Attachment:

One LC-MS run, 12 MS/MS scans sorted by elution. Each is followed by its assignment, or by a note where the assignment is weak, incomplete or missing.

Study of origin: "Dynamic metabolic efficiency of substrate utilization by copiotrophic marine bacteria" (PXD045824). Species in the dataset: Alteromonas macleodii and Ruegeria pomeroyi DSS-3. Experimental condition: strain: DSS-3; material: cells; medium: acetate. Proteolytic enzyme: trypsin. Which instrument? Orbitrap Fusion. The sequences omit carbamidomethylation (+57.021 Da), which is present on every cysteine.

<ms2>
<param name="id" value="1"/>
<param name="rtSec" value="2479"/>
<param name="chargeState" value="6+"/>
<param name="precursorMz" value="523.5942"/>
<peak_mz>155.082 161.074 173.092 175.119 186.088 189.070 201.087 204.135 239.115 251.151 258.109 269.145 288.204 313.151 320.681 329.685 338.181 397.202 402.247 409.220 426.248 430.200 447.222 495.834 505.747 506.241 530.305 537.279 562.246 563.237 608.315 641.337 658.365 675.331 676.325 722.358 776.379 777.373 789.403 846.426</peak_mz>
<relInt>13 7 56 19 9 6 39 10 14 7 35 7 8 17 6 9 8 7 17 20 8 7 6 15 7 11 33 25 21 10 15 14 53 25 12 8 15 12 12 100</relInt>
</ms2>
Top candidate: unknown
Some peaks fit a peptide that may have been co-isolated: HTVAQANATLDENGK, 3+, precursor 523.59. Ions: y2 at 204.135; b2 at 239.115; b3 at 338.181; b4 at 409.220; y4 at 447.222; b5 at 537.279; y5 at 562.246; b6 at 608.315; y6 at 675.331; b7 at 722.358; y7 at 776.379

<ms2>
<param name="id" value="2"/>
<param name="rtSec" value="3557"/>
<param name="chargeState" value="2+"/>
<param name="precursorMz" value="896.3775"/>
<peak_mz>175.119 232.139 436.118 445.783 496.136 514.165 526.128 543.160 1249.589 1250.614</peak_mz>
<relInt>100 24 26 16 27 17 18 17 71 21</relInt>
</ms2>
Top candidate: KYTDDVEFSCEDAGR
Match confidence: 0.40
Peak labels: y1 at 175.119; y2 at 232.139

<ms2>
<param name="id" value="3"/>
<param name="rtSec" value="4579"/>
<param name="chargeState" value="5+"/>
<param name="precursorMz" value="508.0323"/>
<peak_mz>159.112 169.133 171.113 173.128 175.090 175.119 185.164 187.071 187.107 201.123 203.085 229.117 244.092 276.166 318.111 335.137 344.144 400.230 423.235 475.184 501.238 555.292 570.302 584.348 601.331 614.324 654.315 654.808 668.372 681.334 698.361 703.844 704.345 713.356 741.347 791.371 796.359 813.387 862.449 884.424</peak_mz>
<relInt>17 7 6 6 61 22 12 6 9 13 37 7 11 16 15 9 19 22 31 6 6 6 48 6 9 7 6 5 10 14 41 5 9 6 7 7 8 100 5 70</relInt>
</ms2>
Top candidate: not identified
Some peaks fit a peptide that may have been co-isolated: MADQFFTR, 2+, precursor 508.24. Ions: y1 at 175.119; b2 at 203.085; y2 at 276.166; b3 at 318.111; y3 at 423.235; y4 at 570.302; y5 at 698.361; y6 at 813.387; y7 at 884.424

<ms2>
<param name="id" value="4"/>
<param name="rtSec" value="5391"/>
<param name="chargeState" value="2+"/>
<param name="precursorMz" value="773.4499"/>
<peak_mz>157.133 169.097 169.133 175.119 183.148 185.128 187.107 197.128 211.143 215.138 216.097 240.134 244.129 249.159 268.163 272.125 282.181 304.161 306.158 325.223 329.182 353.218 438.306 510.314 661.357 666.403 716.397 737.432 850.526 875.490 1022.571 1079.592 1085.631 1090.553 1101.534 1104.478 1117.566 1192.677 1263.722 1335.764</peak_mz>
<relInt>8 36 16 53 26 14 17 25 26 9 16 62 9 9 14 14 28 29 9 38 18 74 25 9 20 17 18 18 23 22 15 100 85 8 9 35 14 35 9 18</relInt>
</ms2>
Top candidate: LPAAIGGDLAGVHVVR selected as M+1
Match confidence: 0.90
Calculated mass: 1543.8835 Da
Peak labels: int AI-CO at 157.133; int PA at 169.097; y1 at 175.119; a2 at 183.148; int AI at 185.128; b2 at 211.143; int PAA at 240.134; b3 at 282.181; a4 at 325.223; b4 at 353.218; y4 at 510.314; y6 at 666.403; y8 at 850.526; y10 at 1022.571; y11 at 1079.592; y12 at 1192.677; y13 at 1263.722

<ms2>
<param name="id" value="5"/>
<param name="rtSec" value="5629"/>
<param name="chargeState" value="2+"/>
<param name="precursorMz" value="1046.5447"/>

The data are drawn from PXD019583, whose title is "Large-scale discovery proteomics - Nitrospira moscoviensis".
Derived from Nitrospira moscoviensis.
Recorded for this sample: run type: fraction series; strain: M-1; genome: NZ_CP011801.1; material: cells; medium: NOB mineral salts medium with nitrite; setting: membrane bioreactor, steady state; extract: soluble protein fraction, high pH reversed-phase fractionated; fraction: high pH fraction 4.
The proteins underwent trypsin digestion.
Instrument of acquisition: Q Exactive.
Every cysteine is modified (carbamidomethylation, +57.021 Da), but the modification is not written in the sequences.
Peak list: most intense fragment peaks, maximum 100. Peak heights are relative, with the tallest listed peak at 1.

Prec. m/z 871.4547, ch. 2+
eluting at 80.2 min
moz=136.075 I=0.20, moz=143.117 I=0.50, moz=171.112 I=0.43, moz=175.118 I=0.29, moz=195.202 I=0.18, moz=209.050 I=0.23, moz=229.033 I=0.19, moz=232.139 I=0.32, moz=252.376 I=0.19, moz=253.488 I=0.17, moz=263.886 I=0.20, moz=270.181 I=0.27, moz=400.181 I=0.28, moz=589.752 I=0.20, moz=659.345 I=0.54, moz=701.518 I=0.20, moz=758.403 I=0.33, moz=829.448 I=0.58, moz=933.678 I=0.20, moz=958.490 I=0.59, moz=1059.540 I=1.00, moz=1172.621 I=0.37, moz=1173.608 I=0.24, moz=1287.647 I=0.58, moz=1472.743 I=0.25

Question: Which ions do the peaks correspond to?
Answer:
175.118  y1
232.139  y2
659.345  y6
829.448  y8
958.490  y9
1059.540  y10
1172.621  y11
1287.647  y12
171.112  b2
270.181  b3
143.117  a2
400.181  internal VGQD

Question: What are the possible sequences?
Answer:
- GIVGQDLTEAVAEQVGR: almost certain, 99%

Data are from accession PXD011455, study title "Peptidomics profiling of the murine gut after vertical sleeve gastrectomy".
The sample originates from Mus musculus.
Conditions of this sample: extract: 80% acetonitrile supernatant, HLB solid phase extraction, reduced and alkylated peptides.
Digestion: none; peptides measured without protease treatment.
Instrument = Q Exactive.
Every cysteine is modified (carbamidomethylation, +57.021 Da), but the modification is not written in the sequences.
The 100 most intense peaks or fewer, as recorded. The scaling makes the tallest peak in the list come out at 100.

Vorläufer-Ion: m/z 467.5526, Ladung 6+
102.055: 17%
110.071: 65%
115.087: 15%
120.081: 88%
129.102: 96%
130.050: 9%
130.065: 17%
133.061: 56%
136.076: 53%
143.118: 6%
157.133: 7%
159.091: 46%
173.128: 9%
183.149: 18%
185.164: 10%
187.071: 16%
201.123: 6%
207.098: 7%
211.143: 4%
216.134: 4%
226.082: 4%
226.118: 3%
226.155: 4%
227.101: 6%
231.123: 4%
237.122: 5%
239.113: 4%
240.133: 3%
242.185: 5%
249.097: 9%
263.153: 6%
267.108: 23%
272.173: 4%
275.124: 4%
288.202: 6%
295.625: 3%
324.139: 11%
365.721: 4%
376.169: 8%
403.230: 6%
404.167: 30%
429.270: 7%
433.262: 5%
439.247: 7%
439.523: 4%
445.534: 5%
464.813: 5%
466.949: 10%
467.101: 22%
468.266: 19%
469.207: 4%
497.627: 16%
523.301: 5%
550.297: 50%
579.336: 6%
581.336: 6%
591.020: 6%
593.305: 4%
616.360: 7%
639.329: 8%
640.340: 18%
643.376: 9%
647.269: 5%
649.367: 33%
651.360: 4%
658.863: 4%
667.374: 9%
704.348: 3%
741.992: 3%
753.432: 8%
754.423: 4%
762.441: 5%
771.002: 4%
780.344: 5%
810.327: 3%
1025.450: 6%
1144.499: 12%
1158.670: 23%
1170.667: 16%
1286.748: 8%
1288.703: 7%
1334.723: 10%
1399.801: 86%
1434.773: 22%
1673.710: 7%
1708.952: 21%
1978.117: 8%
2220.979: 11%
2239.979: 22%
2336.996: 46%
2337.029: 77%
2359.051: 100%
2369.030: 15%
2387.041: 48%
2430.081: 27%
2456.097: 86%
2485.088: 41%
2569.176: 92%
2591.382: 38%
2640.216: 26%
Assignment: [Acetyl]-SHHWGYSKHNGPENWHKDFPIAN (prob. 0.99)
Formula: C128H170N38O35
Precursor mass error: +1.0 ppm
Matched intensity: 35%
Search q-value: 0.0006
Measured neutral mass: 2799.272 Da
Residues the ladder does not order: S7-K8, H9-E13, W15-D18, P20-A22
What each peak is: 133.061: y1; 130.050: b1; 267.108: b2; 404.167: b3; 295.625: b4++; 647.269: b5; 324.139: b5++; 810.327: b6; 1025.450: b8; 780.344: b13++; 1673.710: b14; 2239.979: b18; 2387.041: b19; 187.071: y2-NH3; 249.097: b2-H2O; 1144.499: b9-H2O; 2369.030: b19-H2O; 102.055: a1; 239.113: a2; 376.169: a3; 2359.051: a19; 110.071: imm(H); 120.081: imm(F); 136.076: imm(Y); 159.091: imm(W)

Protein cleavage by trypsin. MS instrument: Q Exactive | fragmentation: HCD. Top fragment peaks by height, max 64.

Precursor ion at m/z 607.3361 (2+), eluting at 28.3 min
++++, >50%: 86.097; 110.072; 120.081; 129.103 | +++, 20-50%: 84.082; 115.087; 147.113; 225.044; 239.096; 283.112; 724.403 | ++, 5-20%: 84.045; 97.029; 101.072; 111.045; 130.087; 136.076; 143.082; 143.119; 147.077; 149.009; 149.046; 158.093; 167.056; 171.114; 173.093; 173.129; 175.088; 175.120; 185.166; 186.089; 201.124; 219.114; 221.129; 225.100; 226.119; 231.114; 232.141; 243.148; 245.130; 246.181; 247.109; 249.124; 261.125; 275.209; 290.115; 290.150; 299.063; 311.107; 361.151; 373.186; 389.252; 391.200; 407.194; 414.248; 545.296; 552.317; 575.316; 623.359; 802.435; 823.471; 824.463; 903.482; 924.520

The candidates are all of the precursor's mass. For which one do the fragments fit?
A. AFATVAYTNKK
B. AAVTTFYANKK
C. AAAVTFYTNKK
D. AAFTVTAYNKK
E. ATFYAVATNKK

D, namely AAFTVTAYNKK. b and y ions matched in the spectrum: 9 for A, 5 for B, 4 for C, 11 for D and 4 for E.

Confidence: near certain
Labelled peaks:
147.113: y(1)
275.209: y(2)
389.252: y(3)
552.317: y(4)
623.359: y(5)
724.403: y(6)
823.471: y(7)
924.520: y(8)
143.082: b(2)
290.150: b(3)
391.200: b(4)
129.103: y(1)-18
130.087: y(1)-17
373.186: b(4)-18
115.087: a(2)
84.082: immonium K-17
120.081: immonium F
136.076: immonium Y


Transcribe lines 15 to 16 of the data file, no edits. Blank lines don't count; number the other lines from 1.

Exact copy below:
<param name="rtSec" value="3557"/>
<param name="chargeState" value="2+"/>